Krainin was applauded for his commitment to selling only the best Kosher hot dogs. During the following decades, the company fell on the hard times and after ownership by several shareholders, Hebrew National Hot Dogs were sold to food giant ConAgra Foods in 1993. Commercials still appeared on TV citing that the hot dog brand still answered to a “higher authority” and the packages bore the Triangle K symbol, meaning “Kashrut” or Kosher. The manufacturing plant did a brief stint in Indiana before moving to the ConAgra plant in Michigan.
The question was if Hebrew National Hot Dogs were Kosher enough for those who followed strict Jewish dietary laws. In 2012 a Class Action Lawsuit claimed that Hebrew National Dogs were not processed entirely pure and clean, citing blemishes on the product due to unclean slaughtering environments. Jewish organizations and scholars weighed in on the matter, and several interesting points were raised. Who is the proper “higher authority” on earth to give the hot dogs certification as Kosher? Who is going to inspect the plants of places that make Kosher foods? Whose endorsement is good enough?
The suit generated some newsworthy publicity yet in the end it did not do much harm to ConAgra foods or the brand. Conservative Jewish people who kept strict dietary practices would never eat a hot dog on a bun as buns can contain dairy products, so eating meat and dairy together is forbidden. Also, if one purchases a hot dog from a deli or stand, who is to supervise that the hot dog was not prepared in the same pot or on a grill with non-kosher food?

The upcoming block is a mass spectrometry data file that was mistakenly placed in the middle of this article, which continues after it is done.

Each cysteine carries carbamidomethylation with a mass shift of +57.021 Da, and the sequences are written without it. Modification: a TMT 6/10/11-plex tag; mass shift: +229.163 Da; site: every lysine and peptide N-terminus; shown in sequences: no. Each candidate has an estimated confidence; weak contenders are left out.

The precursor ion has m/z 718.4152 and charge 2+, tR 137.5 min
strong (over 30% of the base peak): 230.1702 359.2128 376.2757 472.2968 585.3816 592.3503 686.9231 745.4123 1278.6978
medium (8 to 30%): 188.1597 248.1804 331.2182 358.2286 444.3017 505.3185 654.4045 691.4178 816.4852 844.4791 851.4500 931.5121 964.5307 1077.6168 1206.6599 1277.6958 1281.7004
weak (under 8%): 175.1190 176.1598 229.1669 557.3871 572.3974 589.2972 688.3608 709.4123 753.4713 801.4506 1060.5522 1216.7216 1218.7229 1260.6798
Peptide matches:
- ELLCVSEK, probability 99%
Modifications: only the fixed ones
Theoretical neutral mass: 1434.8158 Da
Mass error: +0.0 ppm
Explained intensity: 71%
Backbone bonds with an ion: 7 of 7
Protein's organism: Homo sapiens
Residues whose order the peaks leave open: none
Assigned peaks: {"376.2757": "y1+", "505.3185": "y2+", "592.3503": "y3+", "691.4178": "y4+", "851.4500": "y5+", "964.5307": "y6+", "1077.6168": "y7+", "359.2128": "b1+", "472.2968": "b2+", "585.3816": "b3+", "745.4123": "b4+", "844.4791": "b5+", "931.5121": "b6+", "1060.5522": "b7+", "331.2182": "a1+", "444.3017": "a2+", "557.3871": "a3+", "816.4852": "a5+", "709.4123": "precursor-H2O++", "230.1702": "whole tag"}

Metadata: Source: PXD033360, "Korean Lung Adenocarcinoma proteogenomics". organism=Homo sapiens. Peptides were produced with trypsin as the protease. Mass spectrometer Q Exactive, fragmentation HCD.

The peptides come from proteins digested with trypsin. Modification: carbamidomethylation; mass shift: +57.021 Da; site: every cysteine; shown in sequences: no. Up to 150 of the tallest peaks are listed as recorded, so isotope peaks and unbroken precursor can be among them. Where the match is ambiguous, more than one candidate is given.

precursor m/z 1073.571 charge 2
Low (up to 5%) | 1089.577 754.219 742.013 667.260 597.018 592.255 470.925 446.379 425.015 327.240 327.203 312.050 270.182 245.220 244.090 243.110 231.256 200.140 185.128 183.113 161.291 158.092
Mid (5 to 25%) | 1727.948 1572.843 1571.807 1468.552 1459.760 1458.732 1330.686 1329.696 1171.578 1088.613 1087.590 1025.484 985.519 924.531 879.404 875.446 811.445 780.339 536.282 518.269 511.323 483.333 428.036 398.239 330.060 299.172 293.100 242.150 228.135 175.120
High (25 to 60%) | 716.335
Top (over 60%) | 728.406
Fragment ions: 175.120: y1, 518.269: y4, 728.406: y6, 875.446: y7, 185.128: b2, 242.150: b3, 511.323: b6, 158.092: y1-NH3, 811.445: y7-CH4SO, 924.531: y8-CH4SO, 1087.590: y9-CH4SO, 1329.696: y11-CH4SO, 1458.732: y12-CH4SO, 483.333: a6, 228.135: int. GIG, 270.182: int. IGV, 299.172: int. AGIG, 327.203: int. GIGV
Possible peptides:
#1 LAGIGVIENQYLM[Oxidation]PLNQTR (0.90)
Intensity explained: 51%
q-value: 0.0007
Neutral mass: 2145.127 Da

My family had no such dilemma as although on my father’s side we have Jewish ancestors, my father adopted my Irish mother’s Catholic faith so we had no dilemma of Keeping Kosher. Still, we always had Hebrew National Hot Dogs in the house. Although we had lots of pork in the form of Knockwurst, Kielbasa, and other sausage products, my mother insisted on Hebrew National as she felt they were “better”. My mom, a housewife, watched lots of television, and perhaps those “higher authority” commercials influenced her choice.
So much for around the house, Of course, at places like Coney Island or Yankee Stadium, Nathan’s (Hebrew National’s big competitor) was the choice at hand, and I did like them, but they tasted different than what we had at home.
When I worked at the Lexington Hotel on 48th Street, a Sabrett “dirty water” dog was my daily lunch, consumed quickly as my feet pounded down Lexington Avenue from Grand Central Station. My stomach grumbled and my mouth watered as soon as I spied the Yellow and Blue Sabrett Umbrella and “my guy” knew my preference for a “just plain” dog and a Coke. I ordered my dog plain as I could not go to work as a waitress reeking of onions or suffering indigestion. A cheap and filling lunch, perfect to be eaten on the run. I now live in Florida, where the local Publix supermarkets have a wide selection of Kosher and delectable deli products to appeal to all of us New York transplants. So naturally, when I do find myself craving a hot dog, I find myself, like my mom, choosing Hebrew National, although I miss my days in New York where I would be unconsciously drawn to that Yellow and Blue Sabrett umbrella.